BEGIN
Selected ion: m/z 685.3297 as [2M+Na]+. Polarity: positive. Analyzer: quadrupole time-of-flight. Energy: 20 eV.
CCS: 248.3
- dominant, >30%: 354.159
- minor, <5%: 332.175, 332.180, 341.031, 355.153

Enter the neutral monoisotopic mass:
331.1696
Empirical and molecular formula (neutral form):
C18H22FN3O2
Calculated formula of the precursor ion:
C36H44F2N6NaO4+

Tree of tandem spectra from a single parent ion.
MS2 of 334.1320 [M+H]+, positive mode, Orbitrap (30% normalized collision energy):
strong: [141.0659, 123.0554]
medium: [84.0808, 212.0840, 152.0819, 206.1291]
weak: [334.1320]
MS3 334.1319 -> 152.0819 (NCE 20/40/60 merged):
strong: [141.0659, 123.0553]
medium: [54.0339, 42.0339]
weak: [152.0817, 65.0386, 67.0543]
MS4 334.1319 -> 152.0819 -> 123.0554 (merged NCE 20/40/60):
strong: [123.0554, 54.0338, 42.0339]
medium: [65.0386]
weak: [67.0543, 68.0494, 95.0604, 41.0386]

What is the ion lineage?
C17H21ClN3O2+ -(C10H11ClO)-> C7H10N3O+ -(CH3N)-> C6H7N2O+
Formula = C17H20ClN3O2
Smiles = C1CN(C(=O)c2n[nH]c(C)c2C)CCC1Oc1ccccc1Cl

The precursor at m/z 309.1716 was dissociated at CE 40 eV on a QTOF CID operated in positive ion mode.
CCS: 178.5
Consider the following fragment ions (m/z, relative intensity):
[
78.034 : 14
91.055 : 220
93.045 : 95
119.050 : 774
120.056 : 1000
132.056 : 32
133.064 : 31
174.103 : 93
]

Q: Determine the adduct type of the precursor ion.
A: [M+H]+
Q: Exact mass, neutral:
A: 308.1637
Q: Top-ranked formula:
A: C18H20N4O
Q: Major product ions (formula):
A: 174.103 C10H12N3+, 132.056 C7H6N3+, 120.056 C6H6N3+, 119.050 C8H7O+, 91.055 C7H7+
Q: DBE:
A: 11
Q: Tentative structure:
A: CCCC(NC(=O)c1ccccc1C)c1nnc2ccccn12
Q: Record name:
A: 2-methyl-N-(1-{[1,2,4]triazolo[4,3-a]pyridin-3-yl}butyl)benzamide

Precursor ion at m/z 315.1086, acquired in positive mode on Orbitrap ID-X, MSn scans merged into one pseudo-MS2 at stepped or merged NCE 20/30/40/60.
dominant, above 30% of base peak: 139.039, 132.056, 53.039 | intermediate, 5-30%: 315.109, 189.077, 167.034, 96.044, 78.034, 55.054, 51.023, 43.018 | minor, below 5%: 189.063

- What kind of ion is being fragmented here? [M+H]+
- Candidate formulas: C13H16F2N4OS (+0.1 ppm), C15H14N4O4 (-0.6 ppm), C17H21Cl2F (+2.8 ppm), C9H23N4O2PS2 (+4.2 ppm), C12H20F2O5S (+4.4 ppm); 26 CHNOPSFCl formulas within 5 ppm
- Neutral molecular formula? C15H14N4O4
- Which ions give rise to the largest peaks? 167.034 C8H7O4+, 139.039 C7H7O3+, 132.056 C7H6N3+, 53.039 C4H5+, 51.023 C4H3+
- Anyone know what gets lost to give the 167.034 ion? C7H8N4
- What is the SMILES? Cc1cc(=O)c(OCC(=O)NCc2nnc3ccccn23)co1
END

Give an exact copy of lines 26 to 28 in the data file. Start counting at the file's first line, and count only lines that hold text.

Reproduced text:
Formula = C17H20ClN3O2
Smiles = C1CN(C(=O)c2n[nH]c(C)c2C)CCC1Oc1ccccc1Cl

The precursor at m/z 309.1716 was dissociated at CE 40 eV on a QTOF CID operated in positive ion mode.